Open Props review

How I discovered Open Props

Recently, we were given a mission to fully replace the frontend design in one of my client's applications - a typical user dashboard, built on Nuxt 2.

We were handed new Figma designs, which totally differed from the previous designs, so we had no way other than deleting the existing CSS/Sass code entirely and re-style the frontend from scratch.

The previous version of styles were not in very good shape. The project had gone through several design iterations in the past, with the participation of various developers and without much thought having ever been put into CSS architecture and conventions.

We began researching how we could use this opportunity to implement a design system that could help us materialize the new Figma designs (pixel-perfect was a requirement) more efficiently, while achieving more modular and maintainable codebase.

We came across Open Props and after studying its documentation and watching some YouTube videos, we ended up deciding to integrate it in our project.

Open Props is a CSS framework that provides built-in CSS custom properties with sensible values.

Installing Open Props

We used the most recent version available at the time of implementation, 1.6.21.

Since we were still using an older version of Nuxt (which uses PostCSS 7 by default), we faced some initial difficulties, but in the end we managed to integrate Open Props, by upgrading to PostCSS 8 (and supported by @nuxt/postcss8 and postcss-html). We also used postcss-jit-props, so that only used variables got included and shipped.

Autocomplete in VSCode for Open Props variables (and project global variables) was pretty straight-forward to achieve by using the CSS Var Complete extension and following the documentation.

Using Open Props

One of the cool things about Open Props is that it is incrementally adoptable, meaning you can load only the modules that are actually used.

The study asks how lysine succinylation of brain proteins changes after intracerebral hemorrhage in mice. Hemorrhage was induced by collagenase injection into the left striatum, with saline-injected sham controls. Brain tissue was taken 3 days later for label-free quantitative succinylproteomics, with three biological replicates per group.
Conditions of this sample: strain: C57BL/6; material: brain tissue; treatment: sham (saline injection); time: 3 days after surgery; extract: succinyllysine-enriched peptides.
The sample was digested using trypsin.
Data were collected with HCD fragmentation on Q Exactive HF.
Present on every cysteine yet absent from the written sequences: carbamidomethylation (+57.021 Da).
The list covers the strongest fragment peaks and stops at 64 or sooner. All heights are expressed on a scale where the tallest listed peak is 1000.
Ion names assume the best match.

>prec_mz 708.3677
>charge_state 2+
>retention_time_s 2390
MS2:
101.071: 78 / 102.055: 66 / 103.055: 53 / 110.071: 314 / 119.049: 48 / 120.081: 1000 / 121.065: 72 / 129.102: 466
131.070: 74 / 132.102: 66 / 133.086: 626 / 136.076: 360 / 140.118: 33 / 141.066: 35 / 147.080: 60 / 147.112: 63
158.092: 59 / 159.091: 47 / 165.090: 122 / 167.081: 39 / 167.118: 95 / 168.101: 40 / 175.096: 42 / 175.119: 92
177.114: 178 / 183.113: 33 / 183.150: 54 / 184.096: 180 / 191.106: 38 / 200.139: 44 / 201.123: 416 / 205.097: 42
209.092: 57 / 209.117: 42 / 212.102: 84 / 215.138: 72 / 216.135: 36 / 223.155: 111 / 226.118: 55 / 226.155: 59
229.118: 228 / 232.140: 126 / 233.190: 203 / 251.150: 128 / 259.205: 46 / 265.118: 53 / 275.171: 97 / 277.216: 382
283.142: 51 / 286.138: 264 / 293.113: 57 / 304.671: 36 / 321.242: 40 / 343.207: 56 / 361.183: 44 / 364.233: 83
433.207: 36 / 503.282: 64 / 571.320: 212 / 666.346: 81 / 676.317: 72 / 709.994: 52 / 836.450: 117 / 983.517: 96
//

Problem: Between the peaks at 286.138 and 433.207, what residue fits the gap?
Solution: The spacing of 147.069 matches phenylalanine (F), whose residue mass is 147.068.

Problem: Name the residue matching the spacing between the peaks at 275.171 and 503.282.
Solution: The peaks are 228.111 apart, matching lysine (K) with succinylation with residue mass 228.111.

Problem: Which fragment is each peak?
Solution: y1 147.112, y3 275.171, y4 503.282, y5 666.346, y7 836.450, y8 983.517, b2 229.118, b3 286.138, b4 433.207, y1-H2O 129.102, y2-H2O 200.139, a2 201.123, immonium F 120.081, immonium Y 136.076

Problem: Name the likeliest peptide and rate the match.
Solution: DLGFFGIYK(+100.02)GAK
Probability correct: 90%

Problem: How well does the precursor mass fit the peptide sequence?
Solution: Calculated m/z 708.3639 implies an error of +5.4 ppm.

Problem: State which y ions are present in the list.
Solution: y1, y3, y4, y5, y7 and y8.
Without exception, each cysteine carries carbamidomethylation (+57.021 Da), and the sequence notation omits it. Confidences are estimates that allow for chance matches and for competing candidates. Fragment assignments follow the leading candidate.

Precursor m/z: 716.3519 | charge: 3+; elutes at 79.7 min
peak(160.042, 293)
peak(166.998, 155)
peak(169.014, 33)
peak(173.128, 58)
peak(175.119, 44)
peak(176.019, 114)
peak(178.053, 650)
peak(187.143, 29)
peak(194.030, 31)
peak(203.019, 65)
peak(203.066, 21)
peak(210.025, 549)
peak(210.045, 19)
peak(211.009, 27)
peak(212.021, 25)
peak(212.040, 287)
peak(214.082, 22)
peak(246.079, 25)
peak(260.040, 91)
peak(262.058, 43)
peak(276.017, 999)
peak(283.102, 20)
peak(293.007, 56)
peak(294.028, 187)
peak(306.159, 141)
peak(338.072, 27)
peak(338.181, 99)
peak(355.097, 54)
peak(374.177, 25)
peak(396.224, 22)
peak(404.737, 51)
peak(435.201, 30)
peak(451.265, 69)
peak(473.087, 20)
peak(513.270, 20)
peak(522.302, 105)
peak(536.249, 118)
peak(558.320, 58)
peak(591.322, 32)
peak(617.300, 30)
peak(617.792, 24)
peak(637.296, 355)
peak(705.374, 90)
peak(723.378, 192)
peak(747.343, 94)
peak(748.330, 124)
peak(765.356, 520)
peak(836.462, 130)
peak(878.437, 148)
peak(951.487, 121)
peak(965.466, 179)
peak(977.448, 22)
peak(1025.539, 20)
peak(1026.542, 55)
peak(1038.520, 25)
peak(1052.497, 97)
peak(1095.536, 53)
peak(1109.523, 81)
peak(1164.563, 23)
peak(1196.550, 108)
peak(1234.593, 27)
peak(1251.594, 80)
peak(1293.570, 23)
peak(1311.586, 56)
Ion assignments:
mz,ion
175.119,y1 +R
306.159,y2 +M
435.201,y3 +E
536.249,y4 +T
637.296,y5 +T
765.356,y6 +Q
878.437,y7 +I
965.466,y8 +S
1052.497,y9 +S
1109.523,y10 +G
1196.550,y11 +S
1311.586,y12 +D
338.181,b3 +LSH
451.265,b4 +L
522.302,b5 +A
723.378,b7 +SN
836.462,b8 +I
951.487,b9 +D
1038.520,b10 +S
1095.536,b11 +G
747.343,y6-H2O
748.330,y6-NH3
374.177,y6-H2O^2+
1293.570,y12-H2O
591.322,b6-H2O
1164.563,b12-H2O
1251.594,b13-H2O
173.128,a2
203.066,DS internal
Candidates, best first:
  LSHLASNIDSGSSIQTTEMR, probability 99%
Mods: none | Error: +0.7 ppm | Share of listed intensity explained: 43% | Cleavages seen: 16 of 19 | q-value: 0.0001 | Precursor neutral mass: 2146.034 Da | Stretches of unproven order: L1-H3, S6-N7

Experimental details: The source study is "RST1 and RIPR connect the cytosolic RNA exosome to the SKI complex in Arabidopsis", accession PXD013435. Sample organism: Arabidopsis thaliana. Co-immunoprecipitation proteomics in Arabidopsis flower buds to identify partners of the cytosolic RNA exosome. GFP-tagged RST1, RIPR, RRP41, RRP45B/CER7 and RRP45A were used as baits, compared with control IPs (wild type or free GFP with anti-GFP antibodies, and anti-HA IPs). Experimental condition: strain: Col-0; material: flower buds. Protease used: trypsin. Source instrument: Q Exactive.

We began by loading the normalize.light.min.css stylesheet to normalize the styles between the different browsers and set some sensible defaults.

Besides the normalize module, we've ended up actually not using any of the other modules. We discovered that our new design didn't match the Open Props values, so we ended up having to create our own design tokens, which were nevertheless heavily inspired by Open Props.

We haven't still implemented - or given instructions on how to implement - animations, but I can foresee us using the animations.css, durations.css, and easings.css modules. We'll try to coordinate with the designer so that we can make use of these already existing Open Props sensible values, avoiding having to come up with our own.


Although I can see tremendous value in this tool, I came to the conclusion that it really didn't fit our use case - a pixel-perfect implementation of an already existing design.

It did however heavily influence the structure and implementation of our design system and respective design tokens.

As mentioned above, we had some difficulties with the installation, but that's probably more on us using a legacy version of Nuxt. I believe that with current versions of the most popular frontend frameworks the integration should be seamless.

All in all, I think this tool could be extremely helpful for someone that does not have an already existing design and needs to more quickly create something that looks consistent (and end up with more maintainable CSS), by letting Open Props guide the design.